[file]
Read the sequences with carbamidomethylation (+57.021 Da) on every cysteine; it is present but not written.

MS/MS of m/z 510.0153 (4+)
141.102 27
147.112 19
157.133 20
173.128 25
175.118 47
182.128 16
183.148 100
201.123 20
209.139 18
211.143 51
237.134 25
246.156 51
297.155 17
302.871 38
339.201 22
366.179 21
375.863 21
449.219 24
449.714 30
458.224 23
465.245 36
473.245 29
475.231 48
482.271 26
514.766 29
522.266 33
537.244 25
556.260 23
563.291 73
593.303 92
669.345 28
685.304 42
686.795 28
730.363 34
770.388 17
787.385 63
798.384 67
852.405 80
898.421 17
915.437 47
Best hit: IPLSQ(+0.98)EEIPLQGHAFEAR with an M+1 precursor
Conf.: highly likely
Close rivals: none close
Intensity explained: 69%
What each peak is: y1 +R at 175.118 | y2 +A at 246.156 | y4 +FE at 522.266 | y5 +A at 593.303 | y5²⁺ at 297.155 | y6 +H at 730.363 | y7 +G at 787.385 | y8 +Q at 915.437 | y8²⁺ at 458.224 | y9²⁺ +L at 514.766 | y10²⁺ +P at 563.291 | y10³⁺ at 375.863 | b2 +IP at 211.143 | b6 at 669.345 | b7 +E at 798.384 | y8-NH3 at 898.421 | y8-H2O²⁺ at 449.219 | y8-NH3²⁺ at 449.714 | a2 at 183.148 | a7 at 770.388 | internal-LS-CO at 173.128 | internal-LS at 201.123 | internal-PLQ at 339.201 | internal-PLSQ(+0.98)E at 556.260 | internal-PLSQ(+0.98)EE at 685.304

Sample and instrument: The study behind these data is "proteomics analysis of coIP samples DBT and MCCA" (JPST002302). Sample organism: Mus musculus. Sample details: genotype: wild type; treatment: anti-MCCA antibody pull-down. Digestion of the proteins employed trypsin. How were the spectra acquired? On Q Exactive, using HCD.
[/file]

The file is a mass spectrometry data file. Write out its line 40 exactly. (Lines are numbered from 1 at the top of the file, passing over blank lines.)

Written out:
852.405 80